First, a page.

(dir. Neil Marshall)
There are some dark spaces that are never meant to be explored. If Neil Marshal’s film proves anything, it’s that sometimes it’s hard to be sure who’s with you in dark. The Descent is a tightly paced, claustrophobia-inducing film that never lets you breathe easily. It’s bleak and bloody, but never loses site of its characters. The film follows a group of female spelunkers who become trapped in an unexplored cave system. They face hallucinations, paranoia, panic attacks, disorientation, and broken limbs. And then the blind, cave creatures attack, turning a plan to escape into a savage struggle for survival.
Marshall handles the dimly lit scenes well, insuring that the audience is able see enough to know what’s happening but be kept in the dark long enough to get a sense of disorientation. The film builds tension incredibly well; even before the creatures enter the picture, the film is brimming with an almost palpable sense of danger. That danger never becomes stagnant and the there’s a true sense of progression in the perils faced, leading to a terrific climax that never feels repetitive.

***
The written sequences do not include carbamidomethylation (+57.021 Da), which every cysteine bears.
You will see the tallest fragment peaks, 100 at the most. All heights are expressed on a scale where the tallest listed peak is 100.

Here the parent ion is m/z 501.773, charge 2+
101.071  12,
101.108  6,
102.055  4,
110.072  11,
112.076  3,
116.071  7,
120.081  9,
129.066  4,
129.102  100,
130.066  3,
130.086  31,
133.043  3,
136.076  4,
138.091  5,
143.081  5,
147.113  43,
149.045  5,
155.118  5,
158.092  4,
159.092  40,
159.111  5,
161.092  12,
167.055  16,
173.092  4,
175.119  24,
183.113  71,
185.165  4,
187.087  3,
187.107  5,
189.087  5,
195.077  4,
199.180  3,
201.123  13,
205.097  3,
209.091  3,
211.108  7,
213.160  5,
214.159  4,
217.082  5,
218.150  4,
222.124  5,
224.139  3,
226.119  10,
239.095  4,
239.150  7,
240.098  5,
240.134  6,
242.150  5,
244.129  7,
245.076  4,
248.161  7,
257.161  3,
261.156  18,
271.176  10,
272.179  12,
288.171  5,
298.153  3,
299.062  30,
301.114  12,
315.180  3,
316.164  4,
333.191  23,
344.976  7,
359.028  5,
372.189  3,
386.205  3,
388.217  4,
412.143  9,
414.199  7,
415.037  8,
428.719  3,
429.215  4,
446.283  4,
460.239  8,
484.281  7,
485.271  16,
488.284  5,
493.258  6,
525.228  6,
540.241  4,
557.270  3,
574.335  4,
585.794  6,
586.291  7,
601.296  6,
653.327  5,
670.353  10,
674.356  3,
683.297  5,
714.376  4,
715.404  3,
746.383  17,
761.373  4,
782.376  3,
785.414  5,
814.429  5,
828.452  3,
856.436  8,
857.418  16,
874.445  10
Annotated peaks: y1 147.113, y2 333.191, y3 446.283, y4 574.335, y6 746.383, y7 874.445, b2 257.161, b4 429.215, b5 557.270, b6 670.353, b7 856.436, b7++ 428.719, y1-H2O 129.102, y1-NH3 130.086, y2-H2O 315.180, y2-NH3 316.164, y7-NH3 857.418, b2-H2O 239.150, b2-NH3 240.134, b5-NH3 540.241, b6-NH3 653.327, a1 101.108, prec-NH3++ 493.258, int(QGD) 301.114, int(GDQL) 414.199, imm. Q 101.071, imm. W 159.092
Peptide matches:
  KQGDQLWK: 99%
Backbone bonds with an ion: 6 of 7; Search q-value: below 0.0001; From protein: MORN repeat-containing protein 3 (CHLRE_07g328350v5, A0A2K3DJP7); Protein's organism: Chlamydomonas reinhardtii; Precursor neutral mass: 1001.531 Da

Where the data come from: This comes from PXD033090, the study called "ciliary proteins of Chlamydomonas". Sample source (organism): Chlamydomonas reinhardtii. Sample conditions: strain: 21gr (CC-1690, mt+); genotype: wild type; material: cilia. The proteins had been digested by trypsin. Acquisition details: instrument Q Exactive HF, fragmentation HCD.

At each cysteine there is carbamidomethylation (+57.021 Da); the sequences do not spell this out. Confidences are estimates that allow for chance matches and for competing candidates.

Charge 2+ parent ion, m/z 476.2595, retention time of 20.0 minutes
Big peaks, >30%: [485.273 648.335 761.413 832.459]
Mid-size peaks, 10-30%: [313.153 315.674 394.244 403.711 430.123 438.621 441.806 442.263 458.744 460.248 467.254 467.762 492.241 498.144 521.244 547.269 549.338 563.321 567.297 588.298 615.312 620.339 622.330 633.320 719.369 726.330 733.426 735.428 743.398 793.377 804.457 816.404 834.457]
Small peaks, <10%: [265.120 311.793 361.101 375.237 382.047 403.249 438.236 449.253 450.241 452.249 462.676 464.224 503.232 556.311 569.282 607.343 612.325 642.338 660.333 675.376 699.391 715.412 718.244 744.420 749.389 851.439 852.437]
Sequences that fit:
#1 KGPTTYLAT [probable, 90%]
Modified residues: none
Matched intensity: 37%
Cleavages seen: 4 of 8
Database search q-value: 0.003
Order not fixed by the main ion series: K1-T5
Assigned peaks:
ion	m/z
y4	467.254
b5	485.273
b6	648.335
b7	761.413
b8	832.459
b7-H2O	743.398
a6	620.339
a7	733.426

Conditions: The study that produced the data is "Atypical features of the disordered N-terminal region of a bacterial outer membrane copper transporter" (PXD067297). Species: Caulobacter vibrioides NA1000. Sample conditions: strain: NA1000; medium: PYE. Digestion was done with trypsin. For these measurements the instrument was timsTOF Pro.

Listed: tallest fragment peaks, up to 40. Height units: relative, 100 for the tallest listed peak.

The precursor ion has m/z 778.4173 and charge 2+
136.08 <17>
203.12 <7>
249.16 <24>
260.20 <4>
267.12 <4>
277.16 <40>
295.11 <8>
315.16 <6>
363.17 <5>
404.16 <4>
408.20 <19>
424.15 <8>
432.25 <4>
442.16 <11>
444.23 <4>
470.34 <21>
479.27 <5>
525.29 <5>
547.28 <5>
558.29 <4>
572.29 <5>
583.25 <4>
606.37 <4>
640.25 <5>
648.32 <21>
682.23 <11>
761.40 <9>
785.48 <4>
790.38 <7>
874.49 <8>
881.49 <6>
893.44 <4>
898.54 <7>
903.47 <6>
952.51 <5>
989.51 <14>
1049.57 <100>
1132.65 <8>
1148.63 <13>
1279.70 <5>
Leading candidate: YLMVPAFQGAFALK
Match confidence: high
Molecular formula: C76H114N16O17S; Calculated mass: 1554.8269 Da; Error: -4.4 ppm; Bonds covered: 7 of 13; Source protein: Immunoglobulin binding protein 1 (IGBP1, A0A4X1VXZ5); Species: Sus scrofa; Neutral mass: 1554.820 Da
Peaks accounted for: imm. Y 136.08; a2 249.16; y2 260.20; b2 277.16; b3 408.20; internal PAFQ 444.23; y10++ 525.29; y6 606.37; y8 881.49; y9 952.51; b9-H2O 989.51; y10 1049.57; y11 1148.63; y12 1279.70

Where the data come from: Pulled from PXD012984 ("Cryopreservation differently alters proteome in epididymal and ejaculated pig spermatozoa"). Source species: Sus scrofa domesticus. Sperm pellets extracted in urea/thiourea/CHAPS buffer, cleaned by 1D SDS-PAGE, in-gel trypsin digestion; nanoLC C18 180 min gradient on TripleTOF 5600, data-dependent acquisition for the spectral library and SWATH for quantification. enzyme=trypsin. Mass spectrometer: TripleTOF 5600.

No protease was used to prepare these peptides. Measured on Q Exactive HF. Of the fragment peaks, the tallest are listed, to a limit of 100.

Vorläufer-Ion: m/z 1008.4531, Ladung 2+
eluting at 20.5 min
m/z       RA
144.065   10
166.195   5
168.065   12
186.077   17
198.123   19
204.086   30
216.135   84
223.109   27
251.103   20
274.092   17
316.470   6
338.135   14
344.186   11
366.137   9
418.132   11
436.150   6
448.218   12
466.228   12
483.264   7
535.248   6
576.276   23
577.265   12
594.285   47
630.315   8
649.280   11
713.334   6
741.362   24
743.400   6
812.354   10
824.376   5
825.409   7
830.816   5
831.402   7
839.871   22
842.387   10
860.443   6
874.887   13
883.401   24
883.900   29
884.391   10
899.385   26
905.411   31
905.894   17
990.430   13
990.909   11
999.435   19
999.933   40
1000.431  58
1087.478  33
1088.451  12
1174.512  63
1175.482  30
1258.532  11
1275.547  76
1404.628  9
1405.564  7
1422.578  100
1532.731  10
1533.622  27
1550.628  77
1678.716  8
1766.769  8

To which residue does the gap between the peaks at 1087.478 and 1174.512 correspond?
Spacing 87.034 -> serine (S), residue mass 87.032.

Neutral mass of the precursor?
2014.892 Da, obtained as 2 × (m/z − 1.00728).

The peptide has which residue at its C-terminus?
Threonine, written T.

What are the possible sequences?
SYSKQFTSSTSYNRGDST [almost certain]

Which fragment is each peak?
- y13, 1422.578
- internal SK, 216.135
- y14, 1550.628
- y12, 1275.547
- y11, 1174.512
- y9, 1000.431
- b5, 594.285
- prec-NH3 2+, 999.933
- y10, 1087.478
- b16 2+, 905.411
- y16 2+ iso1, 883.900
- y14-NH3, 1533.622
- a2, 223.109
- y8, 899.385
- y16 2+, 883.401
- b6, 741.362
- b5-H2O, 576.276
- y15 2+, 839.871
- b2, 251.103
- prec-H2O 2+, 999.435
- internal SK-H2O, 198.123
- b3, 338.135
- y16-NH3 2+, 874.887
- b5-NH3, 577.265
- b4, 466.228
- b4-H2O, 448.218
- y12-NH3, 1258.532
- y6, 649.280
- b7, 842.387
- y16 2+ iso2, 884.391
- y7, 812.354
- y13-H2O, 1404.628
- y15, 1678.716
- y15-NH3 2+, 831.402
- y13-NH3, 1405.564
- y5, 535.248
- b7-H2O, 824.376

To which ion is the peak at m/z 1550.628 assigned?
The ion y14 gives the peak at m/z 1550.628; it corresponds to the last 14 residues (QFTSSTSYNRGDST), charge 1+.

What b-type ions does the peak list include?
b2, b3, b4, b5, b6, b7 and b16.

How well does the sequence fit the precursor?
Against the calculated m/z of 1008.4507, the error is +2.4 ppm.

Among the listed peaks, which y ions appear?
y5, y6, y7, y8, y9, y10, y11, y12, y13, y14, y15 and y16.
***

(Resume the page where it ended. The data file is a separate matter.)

Protagonist, Sarah, undergoes quite an evolution through the film, one that mirrors her journey through the cave system. While the creatures are effectively used, it’s really Sarah’s descent into the dark spaces of her mind that makes the film so chilling. By the film’s end she’s barely recognizable as the woman she was before, proving there’s more than one way to find freedom.
Scare Factor: 5/5 The Descent is the kind of fantastically gripping film that leaves you with sweaty palms. It’s an example of the best kind of horror where genre conventions work in tangent with character development, creating a layered morality story that’s more than just a creature feature. Fair warning though, there’s a high probability you won’t want to explore any caves after watching this.